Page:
Forests have a vital role in the fight against climate change. According to the Intergovernmental Panel on Climate Change (IPCC), preserving forests and reforesting areas are essential in limiting global warming to under 2 degrees Celsius (3.6 Fahrenheit), as agreed upon by world leaders in Paris in 2015. Forests, oceans, and soil actively absorb large amounts of greenhouse gases, primarily emitted through the burning of fossil fuels, serving as significant carbon sinks. Clearing forests releases carbon dioxide into the atmosphere, accelerating climate change.

By halting deforestation and restoring approximately 350 million hectares of destroyed and degraded forests, we could potentially capture 5 gigatons of carbon dioxide annually. To put it into perspective, this is roughly equivalent to the annual emissions of the United States.

Moreover, forests have additional impacts on the atmosphere. They contribute to cloud formation, which helps reflect sunlight back into space. Forests also act as natural air conditioners by releasing moisture through evaporation. Even the shape of tree canopies influences wind patterns and weather systems.

A recent study discovered that forests in the eastern United States reduce temperatures by 1 to 2 degrees Celsius (1.8 to 3.6 degrees Fahrenheit) each year. This highlights the significant role forests play in regulating our climate.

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How can we save ?

Reversing the trend of deforestation is indeed possible. In the year 2023, Brazil managed to reduce the loss of primary forests by 36%, while Colombia witnessed a 49% decrease compared to the previous year, thanks in part to political initiatives.

Colombia’s progress in forest conservation can be largely attributed to the peace process within the country. Negotiations among various armed groups explicitly prioritized the preservation of forests.

In Brazil, President Luiz Inacio Lula da Silva has actively pursued policies aimed at combating deforestation. These measures include strengthening law enforcement, revoking environmentally harmful policies, and acknowledging the rights of indigenous territories. This stands in stark contrast to the approach taken by his predecessor, Jair Bolsonaro, whose policies contributed to the loss of forests in the pursuit of economic development.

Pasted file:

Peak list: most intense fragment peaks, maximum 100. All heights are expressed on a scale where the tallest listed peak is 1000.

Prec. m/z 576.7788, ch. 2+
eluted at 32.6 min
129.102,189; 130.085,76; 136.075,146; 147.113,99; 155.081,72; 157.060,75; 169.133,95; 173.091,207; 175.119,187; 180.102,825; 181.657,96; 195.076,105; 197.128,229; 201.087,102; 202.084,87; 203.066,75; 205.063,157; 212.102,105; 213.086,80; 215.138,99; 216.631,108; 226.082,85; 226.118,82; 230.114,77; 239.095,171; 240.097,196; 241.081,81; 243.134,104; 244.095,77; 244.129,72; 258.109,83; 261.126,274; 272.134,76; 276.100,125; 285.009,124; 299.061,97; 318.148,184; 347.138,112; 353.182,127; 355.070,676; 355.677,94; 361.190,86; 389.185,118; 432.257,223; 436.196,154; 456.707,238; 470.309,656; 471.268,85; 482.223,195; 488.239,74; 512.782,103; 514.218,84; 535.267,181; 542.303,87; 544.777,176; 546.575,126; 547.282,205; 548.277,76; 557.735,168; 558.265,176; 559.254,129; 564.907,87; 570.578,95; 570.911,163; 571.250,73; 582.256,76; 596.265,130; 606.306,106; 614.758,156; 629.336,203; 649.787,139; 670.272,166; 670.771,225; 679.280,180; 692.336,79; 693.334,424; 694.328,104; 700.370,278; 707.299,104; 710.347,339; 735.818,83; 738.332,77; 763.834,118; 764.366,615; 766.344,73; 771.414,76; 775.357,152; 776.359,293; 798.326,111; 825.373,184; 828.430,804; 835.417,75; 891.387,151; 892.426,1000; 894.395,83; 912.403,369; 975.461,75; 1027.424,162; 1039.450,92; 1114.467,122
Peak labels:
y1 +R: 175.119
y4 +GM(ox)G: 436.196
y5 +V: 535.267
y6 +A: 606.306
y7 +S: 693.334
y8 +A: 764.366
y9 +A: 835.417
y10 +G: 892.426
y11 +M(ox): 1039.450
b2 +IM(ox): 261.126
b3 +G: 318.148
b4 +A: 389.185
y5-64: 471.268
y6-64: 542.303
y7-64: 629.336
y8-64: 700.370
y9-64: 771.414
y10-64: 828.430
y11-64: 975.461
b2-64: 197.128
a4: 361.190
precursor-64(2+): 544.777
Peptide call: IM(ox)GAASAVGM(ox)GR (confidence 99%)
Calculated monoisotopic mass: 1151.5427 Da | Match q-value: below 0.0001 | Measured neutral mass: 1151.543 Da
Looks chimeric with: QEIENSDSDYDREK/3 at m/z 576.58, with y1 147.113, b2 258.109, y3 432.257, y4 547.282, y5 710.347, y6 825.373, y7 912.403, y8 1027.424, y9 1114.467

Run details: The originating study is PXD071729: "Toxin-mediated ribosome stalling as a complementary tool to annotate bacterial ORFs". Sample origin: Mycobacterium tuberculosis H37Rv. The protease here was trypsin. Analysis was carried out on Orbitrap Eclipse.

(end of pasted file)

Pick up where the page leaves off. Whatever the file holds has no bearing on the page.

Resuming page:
Rod Taylor, the Global Forests Director at WRI, emphasized that countries can reduce rates of forest loss through political determination. However, he also highlighted the risk of progress being reversed when political circumstances change.

To address this fluctuation, Taylor emphasized the need for the global economy to recognize the value of standing forests compared to the short-term gains offered by clearing them for agriculture, mining, or infrastructure projects.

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How can forests be protected through alternative approaches?

Why Are Forests So Important

There are various methods to safeguard forests. One approach is through international efforts that assign a value to forests based on their carbon storage capacity. Additionally, there are emerging programs that compensate residents and landowners for their role in conserving forested areas.

To combat deforestation, regulations can target supply chains. For instance, the European Union’s recent Deforestation Regulation will compel companies to verify that their imports of cattle, cocoa, coffee, palm oil, rubber, soy, and wood products do not originate from recently deforested areas.

Supporting Indigenous communities residing in healthy forests can serve as a defense against deforestation. The World Bank reports that Indigenous territories host approximately 36% of the remaining intact forests, where they have demonstrated proficiency in preserving biodiversity.

Reforesting cleared areas will be crucial in meeting the objectives of the Paris Agreement, with some countries considering afforestation – the establishment of forests in previously non-forested regions.

According to forest expert Taylor, “a combination of bold global mechanisms and innovative local initiatives is essential to achieve lasting reductions in deforestation across tropical nations.”